Hit this up ASAP right here. And fuck your work, as I just clicked on this video’s window and a negative art asshole spread covered my screen… here on the fourth floor of RXR Plaza.
[Update: download the “standard version” of Duality here]
• Captain Murphy: http://www.youtube.com/user/CaptainMurphyVillain
Prince Rama (channeling I.M.M.O.R.T.A.L.I.F.E.)
“Those Who Live For Love Will Live Forever”
Prince Rama have been spending a lot of time in the spirit world. I don’t know if they are messing around with Ouija boards or some kind of spirit drug, but they’ve been communicating with some serious spectral entities. This time they’ve managed to channel the apocalyptic exercise video vibrations of Inner Messages Morphing Over Resonant Time Always Loving Infinitely Free and Everlasting (I.M.M.O.R.T.A.L.I.F.E.). The video for “Those Who Live For Love Will Live Forever,” directed by Julian Bozeman, runs that energy through some very outdated sci-fi effects, like watching The Last Starfighter on that old television in your parents’ basement. It’s a real retro-achievement, celebrating the hopefulness imbued in the idea of the end of the world.
You can tap into the spirit world above and then buy all of the Top 10 Hits of The End of The World from Paw Tracks in preparation for next month’s end-of-days.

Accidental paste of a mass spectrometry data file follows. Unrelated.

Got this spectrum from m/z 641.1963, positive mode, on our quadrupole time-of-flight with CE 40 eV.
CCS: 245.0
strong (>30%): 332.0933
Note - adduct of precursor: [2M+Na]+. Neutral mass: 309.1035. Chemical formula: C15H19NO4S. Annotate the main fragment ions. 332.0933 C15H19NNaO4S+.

Kostis Kilymis is great. He runs a brilliantly named label, Organized Music From Thessaloniki, which releases meditations on birdsong and politically-charged zither music. He makes doom-laden soundtracks for writhing dancers. He frequently quotes William Burroughs. He makes beautiful cards. And in between this comically hectic schedule, he finds the time to concoct some grimy aural “confrontation” for Entr’acte titled More Noise Ahead.
For this little blighter, Kilymis collects sounds from experiments in the unpredictable and occasionally aggressive world that is audio feedback systems. All the acoustic and electronic noises here are pretty impossible to distinguish from each other, so don’t even bother trying. Instead, why not just bask in the “assemblage of tones, noises and auditory responses”? “A Crutch,” which was made with microphones, a 4-track, lloopp, and Flower Electronics’ Jealous Heart, among other equipment, can be found on More Noise Ahead